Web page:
NEW PAPER: From synergies to trade-offs in food security and biodiversity conservation

BY JAN HANSPACH

Some time ago, we had invited to participate in a survey on food security and biodiversity conservation on this blog. After some months of data analysis, write-up, rejections and revisions, we now we can announce that the main findings from this survey have been finally published. The paper went online just a few days ago on the journal website and will be published the November issue of Frontiers in Ecology and Evolution. 

And here are the key findings shortly summarized:

(1) When comparing between landscapes we did not find a clear trade-off between food security and biodiversity.

(2) Synergies in food security and biodiversity were related to situations with equitable land access and high social and human capital. Food security was also high when market access was good and financial capital high, but that was linked to poor biodiversity outcomes.

(3) For the future, most experts expected improvements in food security, but losses of biodiversity in their landscapes.

We received responses for landscapes from a wide range of countries. The map shows the origin of the 110 cases that we used for analysis.

 

You also can directly download a pdf of the full paper and a pdf of the merged appendices here. Enjoy reading!

Finally, a big thanks to all experts that contributed to the survey!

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4 thoughts on “NEW PAPER: From synergies to trade-offs in food security and biodiversity conservation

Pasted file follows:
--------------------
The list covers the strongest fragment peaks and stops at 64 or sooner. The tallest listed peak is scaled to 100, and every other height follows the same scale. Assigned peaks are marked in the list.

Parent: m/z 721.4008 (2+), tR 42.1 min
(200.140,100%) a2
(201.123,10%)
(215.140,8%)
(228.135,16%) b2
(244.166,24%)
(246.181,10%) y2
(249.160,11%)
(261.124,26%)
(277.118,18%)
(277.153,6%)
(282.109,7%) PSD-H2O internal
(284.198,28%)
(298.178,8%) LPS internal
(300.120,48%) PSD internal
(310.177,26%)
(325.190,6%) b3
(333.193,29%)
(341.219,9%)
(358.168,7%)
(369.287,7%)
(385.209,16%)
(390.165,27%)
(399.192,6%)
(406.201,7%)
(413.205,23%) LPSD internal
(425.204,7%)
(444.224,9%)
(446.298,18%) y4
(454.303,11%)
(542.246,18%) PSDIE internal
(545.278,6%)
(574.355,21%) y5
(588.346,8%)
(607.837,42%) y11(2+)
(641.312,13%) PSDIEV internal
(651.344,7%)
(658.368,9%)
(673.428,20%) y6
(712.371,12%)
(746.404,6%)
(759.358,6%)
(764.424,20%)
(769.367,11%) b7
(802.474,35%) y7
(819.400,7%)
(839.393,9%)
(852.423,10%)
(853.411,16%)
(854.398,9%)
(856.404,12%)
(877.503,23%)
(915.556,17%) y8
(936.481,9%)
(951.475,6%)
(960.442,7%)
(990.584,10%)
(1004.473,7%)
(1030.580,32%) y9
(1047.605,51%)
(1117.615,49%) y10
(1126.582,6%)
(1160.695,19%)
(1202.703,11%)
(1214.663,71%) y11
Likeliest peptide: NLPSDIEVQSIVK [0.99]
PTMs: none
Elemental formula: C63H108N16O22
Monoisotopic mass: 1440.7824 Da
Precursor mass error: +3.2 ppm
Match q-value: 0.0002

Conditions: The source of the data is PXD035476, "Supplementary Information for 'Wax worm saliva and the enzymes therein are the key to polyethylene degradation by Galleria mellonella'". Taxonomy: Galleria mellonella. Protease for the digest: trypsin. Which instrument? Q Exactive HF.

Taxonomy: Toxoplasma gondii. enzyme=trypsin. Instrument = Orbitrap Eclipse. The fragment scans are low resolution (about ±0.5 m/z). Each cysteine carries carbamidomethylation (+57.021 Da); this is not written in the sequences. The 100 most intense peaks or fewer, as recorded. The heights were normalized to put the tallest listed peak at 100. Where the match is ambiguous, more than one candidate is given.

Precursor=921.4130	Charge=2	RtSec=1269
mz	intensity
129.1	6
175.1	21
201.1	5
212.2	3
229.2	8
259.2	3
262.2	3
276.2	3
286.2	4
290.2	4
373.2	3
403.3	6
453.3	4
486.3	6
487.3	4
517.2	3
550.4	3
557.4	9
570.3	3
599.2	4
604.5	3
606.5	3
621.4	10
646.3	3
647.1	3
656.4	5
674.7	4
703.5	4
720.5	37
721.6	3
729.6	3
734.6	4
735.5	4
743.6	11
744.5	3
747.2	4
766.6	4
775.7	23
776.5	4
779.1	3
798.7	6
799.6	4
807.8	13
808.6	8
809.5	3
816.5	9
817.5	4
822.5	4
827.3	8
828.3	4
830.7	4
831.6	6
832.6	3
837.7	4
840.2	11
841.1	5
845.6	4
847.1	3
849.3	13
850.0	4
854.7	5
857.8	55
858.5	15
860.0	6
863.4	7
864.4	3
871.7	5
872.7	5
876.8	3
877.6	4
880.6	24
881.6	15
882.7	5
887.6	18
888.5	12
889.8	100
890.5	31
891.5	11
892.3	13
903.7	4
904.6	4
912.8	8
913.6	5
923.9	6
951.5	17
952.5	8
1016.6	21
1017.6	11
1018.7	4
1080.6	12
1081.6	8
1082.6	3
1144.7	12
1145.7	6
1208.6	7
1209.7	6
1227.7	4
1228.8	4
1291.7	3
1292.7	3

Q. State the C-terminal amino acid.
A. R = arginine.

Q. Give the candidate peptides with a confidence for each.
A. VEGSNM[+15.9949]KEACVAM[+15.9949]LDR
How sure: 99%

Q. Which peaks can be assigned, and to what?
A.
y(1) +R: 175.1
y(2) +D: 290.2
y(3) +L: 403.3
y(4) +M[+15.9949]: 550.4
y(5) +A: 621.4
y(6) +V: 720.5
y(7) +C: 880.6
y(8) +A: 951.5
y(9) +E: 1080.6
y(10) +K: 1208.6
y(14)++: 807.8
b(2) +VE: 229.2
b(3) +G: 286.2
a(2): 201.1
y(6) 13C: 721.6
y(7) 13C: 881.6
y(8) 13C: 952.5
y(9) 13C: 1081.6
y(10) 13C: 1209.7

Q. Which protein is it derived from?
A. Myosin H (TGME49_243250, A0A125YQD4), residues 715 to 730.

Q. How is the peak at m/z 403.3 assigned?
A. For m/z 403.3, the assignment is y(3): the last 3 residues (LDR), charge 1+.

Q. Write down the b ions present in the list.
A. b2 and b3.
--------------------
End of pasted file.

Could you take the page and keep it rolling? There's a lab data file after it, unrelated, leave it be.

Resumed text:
1. If I’m reading the map correctly – you received NO ‘landscape’ responses from the most developed countries? That wasn’t be design was it? I can’t imagine food security in the West (Global North??) is so robust that some sort of analysis can’t be proffered.

    • Hi Clem, yes we did not include responses from the richest countries in the analysis (there were a few, but not too many). This was because these cases were mainly about malnutrition leading to, for example, obesity. We had decided to focus more strongly on undernourishment, which mainly is a problem in the poorer countries.
      Regards,
      Jan

      • Hi Jan (and Clem!) I’d say that the scale of the undernourishment problem is certainly larger in poorer countries; but at the same time, we have precious little information about the richest countries, who don’t generally keep close track of undernutrition. (It is often claimed to be ~0%, but several European researchers have told me that there isn’t official data collection in many countries around undernutrition, so I take that number with a grain of salt.) In the US, of course, about 12.5% of our citizens live in households with at least one member of the family at risk of food insecurity; 5% of our citizens live in households where at least one member has gone hungry at least once over a year. Given the size of my home country, that is about 16 to 39 million people with potentially low food security. Again, a different scale & depth than many poorer countries, but I guess my overall point is that we actually know pitifully little about food status in rich countries, particularly amongst marginalized groups such as refugees.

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